Saturday, November 04, 2006

Crime Story

Crime stats can be used in various ways to describe the quality of life in your community. Sometimes these stats can be misleading without a proper perspective. In this post I will try to provide you with such a perspective.

Morgan Quitno came out this week with a list of the safest cities in the USA. Quitno produces this list of the safest and least safe cities with populations over 75,000 after the FBI publishes the latest annual Uniform Crime Report (2005 UCR).

Brick, NJ (actually a Town, not a City) was listed as the safest with a violent Part I index crime rate (murder, rape, robbery and aggravated assault) of 55.9 per 100,000 population and St. Louis, Missouri, being the least safe with a violent Part I index crime rate of 2,405.5 per 100,000.

You can look at the national crime states for your state/town or city at the aforementioned link, or go here and download the entire file as an excel spreadsheet.

The FBI publishes crime stats for almost 8,200 jurisdictions. Quitno only uses about 380 of them in their comparative city listings (those being over 75,000 population). All told, there are 1,485 jurisdictions with a lower violent crime rate than Brick Township. The smallest jurisdiction (Teterboro, NJ) has a population of only 18. There were no reported violent felonies in Teterboro but there were 2 burglaries, 7 larcenies and 8 stolen cars. Huh? There are only 18 people in Teterboro. Someone must have stolen every car they owned! Twice!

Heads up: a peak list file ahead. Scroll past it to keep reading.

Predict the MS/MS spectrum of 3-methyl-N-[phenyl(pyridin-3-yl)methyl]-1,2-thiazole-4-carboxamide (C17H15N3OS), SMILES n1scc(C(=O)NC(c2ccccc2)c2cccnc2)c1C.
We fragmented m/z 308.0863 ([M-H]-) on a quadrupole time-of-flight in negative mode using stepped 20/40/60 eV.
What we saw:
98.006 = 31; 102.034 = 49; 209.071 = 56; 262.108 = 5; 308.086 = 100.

And the least safe jurisdiction in the USA? It is Vernon, California (pop. 94) where police reported 28 robberies and 20 aggravated assaults last year for a violent crime rate of over 51,000 per 100,000 population. Either the crime reporting out of Vernon is all screwed up or there are two bars in town where every one gets the crap kicked out of them and robbed every Friday night. Twice.

But these listings leave out property crimes from the total "serious" Part I crime picture. Once you add burglary, larceny and motor vehicle theft the crime listings change somewhat. There are 91 jurisdictions that reported no Part I crimes at all during 2005. The largest of these is Kingwood, West Virginia, population of 2,916.

If we use Quitno's criteria of safest cities over 75,000 population, the most crime free community is.... in New York. The Town of Ramapo (pop. 74,388 - okay I cheated a wee bit, it was short by 622 people) had a total of 749 Part I crimes for a total Part I crime rate of 1,006.9 per 100,000.

Looking at the jurisdictions with the highest rate of total Part I crimes brings us back to California. It's good old VERNON! Population of 94 wicked souls! They had 52 burglaries, 260 larcenies and 232 motor vehicle thefts! Crikey! Everyone here must cover themselves with $20 bills and then fall asleep in their cars in front of the town's two bars with the engine running and the car doors wide open. Their total Part I crime rate is 629,782.2 per 100,000!

The lesson here is that some statistical measures do not fit every situation.